Updated: Mar 7, 2022
On the surface, this is one of the funnier and more diverting entries of Sundance 2021. A documentary about a top American public school in San Francisco comprised primarily of Asian Americans where the competition for college is intense gives way to ruses galore. The high school setting provides the perfect amount of petty intrigue for a story of competition, angst, and self-realization. This is the Harry Potter and the Goblet of Fire of documentaries, minus the fantasy and ridiculously high stakes (although these kids might argue the stakes are just as high).
The upsetting part of this doc is that the sort of stress these kids experience is real- and occasionally paralyzing. Many high schoolers these days (in my district as well) are zealous, focused over-achievers who put value on the name and reputation of a college over all else. High school isn’t a time for self-enjoyment- it’s work, resume-building, and preparation. Any humor that comes out of that is a matter of irony (this is high school, after all) or self-deprecation. Even more disarming is how the film takes on admission bias, as even the most qualified students are rejected for being Asian, or, alternatively, less qualified students are taken because they are black.
Director Debbie Lum concentrates on several kids throughout the year: seniors Ian, Alvan, Sophia, and Rachael, and junior Shea. They are observed working their asses off in class, stressing about application due dates, and heading to meet and greets, to either receive their spot or lower their standards. Are they Ivy-league bound or destined for greatness elsewhere? The energy of jokester Alvan is a highlight in the humor department, and his connection with the physics teacher is something truly special. On the flip side, junior Shea has a curious and tragic predicament that adds to the weightier issues that this film examines.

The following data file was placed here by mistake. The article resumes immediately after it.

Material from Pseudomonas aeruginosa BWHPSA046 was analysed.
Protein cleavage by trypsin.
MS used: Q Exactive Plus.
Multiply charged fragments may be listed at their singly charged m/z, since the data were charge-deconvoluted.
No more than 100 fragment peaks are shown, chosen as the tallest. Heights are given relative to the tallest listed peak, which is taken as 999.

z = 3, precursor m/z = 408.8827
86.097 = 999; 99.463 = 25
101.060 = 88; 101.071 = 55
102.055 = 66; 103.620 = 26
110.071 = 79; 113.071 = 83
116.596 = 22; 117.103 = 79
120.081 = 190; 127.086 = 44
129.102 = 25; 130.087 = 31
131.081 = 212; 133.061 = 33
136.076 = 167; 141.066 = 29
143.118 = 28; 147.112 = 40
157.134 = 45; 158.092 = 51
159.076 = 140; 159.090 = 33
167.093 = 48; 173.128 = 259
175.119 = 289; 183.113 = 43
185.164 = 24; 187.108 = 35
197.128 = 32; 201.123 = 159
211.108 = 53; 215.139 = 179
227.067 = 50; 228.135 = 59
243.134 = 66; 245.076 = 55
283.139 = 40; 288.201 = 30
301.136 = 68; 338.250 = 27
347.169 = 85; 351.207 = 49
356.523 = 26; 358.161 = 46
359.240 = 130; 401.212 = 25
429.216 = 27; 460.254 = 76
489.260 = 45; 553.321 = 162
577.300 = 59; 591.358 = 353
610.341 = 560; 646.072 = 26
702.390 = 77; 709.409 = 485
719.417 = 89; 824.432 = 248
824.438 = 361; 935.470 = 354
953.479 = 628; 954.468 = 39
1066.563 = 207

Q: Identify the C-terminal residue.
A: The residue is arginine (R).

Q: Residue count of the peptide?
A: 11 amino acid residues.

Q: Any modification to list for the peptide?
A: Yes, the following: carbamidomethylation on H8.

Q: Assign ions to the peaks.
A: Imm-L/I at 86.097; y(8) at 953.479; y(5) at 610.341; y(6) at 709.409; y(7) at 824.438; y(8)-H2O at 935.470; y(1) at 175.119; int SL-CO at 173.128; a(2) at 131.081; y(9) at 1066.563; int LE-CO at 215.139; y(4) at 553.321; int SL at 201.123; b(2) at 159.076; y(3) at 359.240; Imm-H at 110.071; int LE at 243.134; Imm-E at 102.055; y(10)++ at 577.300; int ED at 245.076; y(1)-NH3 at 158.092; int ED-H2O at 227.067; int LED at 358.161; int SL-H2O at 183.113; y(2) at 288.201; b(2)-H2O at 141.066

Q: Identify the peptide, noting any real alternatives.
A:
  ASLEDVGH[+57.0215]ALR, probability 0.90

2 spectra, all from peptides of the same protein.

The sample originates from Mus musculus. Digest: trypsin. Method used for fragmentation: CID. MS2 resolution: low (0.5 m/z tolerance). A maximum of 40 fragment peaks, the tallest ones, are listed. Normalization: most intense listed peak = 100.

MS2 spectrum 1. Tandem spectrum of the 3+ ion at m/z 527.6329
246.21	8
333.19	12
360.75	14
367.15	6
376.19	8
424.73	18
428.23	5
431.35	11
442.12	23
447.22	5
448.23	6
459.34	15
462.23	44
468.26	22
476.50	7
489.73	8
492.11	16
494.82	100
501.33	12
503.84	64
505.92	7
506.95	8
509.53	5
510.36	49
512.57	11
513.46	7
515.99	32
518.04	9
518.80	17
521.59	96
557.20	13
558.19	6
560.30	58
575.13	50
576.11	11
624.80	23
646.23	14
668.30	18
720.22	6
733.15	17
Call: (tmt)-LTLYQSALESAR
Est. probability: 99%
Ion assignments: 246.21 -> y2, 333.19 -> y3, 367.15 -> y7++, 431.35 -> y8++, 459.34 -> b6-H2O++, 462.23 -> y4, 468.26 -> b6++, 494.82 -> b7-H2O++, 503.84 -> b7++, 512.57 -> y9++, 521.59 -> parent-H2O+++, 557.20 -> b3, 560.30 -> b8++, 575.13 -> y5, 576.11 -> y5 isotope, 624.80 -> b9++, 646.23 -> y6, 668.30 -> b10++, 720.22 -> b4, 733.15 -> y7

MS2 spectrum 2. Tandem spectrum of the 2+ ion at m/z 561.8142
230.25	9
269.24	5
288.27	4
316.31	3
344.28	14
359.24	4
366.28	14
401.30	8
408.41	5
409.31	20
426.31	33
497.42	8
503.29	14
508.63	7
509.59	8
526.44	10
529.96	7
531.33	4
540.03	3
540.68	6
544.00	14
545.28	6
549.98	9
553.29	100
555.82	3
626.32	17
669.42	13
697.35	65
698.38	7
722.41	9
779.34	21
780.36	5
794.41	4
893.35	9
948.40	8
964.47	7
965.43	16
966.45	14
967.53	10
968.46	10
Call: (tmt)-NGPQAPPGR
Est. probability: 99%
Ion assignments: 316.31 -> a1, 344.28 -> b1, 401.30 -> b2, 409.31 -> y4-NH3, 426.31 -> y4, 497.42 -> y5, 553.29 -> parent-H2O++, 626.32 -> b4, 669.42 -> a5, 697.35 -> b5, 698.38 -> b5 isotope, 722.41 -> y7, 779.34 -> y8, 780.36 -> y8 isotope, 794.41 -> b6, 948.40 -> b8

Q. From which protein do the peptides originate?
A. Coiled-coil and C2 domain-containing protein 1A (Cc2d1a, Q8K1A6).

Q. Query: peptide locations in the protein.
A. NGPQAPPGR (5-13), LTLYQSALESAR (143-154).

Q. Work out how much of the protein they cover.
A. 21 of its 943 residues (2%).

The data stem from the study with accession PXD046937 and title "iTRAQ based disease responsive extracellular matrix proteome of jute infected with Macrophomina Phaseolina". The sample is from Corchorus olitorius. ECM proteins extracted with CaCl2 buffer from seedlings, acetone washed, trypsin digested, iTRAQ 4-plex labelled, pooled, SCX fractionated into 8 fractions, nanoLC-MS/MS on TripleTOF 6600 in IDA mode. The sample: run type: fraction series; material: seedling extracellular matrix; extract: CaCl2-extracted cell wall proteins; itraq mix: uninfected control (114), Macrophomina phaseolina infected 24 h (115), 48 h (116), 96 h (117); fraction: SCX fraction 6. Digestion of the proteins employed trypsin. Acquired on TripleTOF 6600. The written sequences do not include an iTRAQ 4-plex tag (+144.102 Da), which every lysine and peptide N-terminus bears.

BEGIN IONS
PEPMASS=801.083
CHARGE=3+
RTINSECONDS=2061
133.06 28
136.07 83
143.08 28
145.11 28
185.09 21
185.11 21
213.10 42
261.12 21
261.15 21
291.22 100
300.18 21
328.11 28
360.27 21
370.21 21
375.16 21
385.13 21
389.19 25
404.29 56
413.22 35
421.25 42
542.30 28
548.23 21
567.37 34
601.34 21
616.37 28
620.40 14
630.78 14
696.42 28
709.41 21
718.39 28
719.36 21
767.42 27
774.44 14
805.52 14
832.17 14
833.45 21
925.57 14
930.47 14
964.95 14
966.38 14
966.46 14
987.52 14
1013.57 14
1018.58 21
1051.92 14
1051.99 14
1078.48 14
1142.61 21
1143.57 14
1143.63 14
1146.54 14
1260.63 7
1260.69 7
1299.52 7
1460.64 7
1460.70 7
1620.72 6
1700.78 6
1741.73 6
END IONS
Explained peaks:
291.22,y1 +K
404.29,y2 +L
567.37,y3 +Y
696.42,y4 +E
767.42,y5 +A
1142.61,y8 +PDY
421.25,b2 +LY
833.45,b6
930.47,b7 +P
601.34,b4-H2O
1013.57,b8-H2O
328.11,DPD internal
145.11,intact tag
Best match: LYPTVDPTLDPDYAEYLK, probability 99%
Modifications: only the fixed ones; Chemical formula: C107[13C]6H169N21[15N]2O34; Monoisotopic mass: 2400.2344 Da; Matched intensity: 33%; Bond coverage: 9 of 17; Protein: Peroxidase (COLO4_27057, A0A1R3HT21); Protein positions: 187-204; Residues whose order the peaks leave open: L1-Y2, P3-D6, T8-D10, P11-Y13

While Try Harder! does tackle the idea that you can achieve great things even without attending a top 10 school, it’s no secret that all of these teenagers and their parents are partial toward the big names. Why else would they move to that district with the top teachers and extracurriculars galore? In the context of parenting style, the desire is to have your kids do even better than the generation before you: proof of their talent and work ethic. The comfort that ten years from now, they’re going to be okay. Is this foolproof? Not necessarily. Gen Z has soaring anxiety rates. Who knows what trauma they might harbor from getting a B and potentially ruining their chances at Stanford?
Ultimately, Try Harder! Is an engaging and highly accessible documentary that I believe properly assesses the current stresses of university pressure. As the students here are predominantly Asian, it doesn’t delve quite as far into what being African American means for the application process (the perspective is helmed solely by the clearly brilliant Rachael, who addresses the kind of stigma and micro-aggressions she faces at the school for her biracial identity), but I imagine that there will be more to come on that subject in due time.
The drama of the admissions process being belittled even further by the pandemic, my hope is that in the next couple years, more people will come to terms with the fact that not only are there choices beyond Ivy Leagues, but college truly isn’t for everyone. Until then, I imagine that the weight of the world will continue to fall upon these kids in this system; at least now they have a documentary to watch to tell them they’re not alone.